Once a straw is outside the bin, odds are it’s going to find its way to water. Weather has an affinity for moving things around, especially those that are round, hollow, small, and light. A city straw might sit in the sticky spot under a trash can for a while, but eventually some wind or rain will probably wash it into a storm drain. “And, as Finding Nemo taught us, all drains lead to the ocean,” Lippiatt says.
OK, maybe that logic didn’t work out so well in Nemo. And many cities are pretty far from the ocean. But even inland cities with high-tech combined sewage treatment programs experience some amount of leakage into local watersheds—when a big storm floods the sewers, or a catchment grate malfunctions, for instance. And many pieces of litter skip the sewage system completely, and get blown or washed directly into a stream, lake, or sea.
You’ve probably heard the shakily-sourced statistic that Americans throw away 500 million plastic straws each day (an average of 1.5 straws a day per person, if true). Even if that figure needs work, researchers have plenty of other data showing that straws are a pretty big problem. Thanks to the assiduous record-keeping of global beach cleanup crews, a study published in Science in 2015 calculated that America’s beaches are strewn with about 7.5 billion straws.
Of course, those straws don’t just stay there. Wind and rain are constantly forcing debris seaward. Once in the waves, tracking the trash once again gets chaotic. “Coastal zones are complicated, where objects get stuck in eddies, washed back onshore, and moved all over the place,” Lippiatt says. Between the waves and the sun—UV light breaks down many chemical bonds—plastic debris takes a beating. It’s during this time in the coastal zone that many straws get broken down into tiny bits.
Eventually those bits of debris get sucked offshore. From there, figuring out their fate becomes much simpler. Physical oceanographers actually have charts that tell them roughly how a piece of debris will behave once it’s in the ocean. One of the biggest factors is the object’s windage—that is, how far does it stick out of the water, and how much wind will it catch? The other factor is where the object winds up in the water column. Deeper water tends to move more slowly than at the surface. Intact straws and straw fragments are both unlikely to float on the surface, and are probably more influenced by currents than wind. A lot of the ocean borne-garbage winds up in massive oceanic gyres, like the fabled Pacific Garbage Patch.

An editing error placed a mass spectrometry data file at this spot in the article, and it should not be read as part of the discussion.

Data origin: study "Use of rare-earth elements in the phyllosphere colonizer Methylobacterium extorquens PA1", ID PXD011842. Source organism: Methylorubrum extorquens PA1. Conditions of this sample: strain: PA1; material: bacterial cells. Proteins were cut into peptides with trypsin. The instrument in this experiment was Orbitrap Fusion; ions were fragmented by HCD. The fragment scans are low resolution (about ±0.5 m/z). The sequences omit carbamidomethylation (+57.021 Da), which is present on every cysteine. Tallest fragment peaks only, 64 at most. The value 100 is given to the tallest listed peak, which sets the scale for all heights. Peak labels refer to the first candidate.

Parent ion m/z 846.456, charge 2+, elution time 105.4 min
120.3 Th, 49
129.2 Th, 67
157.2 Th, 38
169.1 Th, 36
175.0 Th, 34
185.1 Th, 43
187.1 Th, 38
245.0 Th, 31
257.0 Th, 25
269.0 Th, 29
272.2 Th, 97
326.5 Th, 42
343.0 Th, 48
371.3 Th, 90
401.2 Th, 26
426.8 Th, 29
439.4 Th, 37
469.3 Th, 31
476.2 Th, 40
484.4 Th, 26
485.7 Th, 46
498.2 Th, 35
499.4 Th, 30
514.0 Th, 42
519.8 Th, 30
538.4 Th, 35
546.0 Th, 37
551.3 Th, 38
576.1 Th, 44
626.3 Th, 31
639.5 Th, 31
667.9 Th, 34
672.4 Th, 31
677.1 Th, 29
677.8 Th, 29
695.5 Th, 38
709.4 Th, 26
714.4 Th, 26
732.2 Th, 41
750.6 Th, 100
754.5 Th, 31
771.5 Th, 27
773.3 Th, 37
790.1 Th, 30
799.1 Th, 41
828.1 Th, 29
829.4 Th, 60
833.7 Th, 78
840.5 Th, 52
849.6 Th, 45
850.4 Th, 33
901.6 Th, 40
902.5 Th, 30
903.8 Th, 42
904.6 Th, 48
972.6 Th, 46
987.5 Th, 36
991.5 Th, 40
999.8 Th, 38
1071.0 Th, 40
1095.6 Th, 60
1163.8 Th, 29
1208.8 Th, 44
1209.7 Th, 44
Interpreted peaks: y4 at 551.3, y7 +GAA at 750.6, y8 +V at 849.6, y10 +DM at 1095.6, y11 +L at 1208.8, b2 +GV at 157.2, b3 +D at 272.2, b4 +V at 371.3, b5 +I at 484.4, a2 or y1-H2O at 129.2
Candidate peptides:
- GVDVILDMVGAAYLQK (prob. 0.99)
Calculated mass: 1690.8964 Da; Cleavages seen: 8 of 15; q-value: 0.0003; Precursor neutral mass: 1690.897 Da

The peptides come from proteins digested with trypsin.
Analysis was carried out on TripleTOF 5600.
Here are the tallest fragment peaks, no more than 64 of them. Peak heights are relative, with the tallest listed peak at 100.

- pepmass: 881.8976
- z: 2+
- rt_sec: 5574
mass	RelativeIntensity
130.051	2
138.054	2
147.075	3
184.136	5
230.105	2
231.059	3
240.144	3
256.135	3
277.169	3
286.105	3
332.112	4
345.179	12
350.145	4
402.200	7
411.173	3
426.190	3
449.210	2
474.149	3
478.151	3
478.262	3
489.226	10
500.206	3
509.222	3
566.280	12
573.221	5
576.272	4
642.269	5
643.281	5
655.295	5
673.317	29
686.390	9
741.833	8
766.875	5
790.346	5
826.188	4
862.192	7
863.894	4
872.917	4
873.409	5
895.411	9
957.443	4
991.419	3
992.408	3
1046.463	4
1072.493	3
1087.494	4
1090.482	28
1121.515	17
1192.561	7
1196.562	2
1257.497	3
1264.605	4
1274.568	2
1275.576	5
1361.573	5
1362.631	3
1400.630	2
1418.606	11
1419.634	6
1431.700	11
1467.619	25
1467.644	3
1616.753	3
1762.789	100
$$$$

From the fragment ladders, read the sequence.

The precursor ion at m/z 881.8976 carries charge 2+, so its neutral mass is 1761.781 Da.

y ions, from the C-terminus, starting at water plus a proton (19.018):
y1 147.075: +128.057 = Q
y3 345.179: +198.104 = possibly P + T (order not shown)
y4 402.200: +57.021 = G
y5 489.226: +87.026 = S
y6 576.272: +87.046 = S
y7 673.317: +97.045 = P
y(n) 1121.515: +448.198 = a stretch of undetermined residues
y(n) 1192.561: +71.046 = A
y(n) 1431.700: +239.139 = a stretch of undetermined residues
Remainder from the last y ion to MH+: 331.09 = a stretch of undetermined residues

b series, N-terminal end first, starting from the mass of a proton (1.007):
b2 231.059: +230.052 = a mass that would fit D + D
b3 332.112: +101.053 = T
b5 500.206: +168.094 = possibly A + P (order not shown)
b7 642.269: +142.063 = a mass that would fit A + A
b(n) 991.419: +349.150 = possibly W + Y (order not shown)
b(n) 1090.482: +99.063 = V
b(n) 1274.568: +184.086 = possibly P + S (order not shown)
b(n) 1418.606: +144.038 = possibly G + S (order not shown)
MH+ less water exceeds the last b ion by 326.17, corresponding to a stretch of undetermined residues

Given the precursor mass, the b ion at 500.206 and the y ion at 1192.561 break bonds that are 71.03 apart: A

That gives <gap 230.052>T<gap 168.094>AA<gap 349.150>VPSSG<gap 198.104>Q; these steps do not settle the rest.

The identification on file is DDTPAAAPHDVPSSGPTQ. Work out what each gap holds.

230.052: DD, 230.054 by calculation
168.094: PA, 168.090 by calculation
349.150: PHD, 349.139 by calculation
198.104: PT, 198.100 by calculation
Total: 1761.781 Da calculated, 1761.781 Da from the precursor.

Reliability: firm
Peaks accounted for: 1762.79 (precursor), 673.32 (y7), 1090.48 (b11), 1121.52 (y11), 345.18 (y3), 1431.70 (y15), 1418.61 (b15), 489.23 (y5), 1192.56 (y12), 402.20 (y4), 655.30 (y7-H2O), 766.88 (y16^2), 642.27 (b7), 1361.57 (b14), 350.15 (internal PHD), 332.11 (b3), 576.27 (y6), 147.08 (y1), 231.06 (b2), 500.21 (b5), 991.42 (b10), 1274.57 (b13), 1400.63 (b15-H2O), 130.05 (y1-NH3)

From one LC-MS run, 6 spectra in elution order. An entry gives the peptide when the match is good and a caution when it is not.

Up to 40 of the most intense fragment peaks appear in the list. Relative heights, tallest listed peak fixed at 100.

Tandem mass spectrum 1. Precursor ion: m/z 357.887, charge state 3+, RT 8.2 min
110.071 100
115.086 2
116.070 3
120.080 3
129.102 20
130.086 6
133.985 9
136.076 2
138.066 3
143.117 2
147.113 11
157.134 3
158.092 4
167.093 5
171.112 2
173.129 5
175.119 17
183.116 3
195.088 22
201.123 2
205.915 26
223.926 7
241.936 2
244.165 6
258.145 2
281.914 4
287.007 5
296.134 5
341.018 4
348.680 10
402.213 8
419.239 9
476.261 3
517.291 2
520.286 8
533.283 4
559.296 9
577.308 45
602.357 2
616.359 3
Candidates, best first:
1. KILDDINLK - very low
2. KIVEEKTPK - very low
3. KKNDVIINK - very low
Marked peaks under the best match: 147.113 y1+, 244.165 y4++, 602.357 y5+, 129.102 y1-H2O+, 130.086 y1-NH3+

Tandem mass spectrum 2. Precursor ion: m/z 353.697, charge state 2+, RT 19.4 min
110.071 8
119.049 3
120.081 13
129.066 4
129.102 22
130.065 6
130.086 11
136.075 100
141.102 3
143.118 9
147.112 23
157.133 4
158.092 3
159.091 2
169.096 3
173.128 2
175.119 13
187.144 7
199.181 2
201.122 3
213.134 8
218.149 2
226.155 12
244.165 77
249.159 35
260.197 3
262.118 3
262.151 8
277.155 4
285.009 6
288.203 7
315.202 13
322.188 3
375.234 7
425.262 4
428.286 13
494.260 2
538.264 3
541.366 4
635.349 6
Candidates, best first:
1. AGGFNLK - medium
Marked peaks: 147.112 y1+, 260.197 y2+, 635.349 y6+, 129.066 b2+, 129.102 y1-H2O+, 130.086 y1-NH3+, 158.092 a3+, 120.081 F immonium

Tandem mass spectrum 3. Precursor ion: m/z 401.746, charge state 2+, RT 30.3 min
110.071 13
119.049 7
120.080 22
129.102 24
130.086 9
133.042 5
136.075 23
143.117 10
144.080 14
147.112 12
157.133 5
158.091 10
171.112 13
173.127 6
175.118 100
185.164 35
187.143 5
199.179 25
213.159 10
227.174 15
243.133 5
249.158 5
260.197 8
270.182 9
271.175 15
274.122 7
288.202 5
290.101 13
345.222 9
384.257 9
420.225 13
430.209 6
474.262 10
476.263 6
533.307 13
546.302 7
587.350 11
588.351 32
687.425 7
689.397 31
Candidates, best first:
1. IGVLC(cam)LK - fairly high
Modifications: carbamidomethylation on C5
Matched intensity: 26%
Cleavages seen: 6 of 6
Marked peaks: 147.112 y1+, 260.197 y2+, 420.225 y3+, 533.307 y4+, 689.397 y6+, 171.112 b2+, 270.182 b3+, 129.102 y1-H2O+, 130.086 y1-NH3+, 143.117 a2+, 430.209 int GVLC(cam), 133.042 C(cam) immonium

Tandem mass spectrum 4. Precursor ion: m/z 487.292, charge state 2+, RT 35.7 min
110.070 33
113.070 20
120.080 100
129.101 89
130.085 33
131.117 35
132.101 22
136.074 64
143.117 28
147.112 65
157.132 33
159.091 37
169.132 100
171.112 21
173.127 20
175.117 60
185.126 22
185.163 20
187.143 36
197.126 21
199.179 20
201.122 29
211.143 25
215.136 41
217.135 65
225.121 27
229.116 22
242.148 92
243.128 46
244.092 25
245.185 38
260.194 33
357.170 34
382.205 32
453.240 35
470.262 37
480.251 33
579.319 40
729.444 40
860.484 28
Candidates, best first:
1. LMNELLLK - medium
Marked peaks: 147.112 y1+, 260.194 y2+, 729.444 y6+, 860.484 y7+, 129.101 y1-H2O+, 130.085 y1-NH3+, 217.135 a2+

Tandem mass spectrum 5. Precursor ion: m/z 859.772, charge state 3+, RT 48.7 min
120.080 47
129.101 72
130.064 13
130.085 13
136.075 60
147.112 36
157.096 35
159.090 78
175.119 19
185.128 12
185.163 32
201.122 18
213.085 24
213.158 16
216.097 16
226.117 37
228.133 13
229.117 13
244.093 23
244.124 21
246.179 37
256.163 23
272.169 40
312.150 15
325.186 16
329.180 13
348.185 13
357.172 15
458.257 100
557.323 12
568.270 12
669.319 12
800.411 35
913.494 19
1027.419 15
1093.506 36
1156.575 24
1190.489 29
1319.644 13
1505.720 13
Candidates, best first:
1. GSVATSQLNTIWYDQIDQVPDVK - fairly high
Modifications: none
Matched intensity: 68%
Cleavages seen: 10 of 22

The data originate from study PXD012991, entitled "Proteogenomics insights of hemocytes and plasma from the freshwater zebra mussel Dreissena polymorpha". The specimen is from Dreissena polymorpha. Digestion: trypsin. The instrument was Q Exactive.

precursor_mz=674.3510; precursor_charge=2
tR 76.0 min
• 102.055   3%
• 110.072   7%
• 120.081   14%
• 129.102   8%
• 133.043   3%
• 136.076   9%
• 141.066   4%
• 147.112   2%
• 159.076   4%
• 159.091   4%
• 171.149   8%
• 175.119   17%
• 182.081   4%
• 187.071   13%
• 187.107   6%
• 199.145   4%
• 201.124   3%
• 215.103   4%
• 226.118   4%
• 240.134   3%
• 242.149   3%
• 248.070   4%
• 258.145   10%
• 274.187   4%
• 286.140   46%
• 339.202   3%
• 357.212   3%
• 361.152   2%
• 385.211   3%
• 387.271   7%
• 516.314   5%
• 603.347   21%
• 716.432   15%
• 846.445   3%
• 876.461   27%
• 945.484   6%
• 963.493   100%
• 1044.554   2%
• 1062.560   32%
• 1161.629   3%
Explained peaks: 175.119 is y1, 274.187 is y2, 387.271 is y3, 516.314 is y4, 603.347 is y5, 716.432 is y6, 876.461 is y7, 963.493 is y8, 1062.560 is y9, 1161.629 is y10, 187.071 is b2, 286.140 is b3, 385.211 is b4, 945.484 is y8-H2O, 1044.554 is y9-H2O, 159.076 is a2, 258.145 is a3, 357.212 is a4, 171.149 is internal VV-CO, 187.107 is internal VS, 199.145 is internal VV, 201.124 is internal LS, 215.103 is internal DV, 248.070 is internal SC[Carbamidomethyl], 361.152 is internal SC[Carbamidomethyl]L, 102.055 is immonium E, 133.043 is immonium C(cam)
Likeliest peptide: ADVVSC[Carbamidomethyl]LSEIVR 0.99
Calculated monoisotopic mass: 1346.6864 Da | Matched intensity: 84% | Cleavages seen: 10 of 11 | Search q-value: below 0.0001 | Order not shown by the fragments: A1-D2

Not all of it, though. A lot of it probably sinks to the ocean floor, and settles in with the abyssal sediment. And, as YouTube showed, many pieces of plastic pirouetting through the ocean get gobbled up by sea creatures—the vast majority of whom will never be YouTube stars.
Heart-wrenching videos aside, and Houdini-like propensity to slip out of waste management systems notwithstanding, there’s still the question of whether banning straws is worth the effort. “I’m not sure that straws are exceptional in terms of their impact to an ecosystem,” says Kara Lavender Law, a research professor of oceanography at the Sea Education Association in Woods Hole, Massachusetts. “I think the reason straws have been singled out is because they are a low-hanging fruit. They are something that most of us, though not all, for example some disabled people, children, can easily do without, and by doing so we reduce the amount of plastic trash that is generated and therefore needs to be managed somehow.” Straws may be a small percent of the overall US total—they aren’t even a huge percent of all the small plastic debris that gums up nature’s maw. But a low-hanging fruit is still worth picking.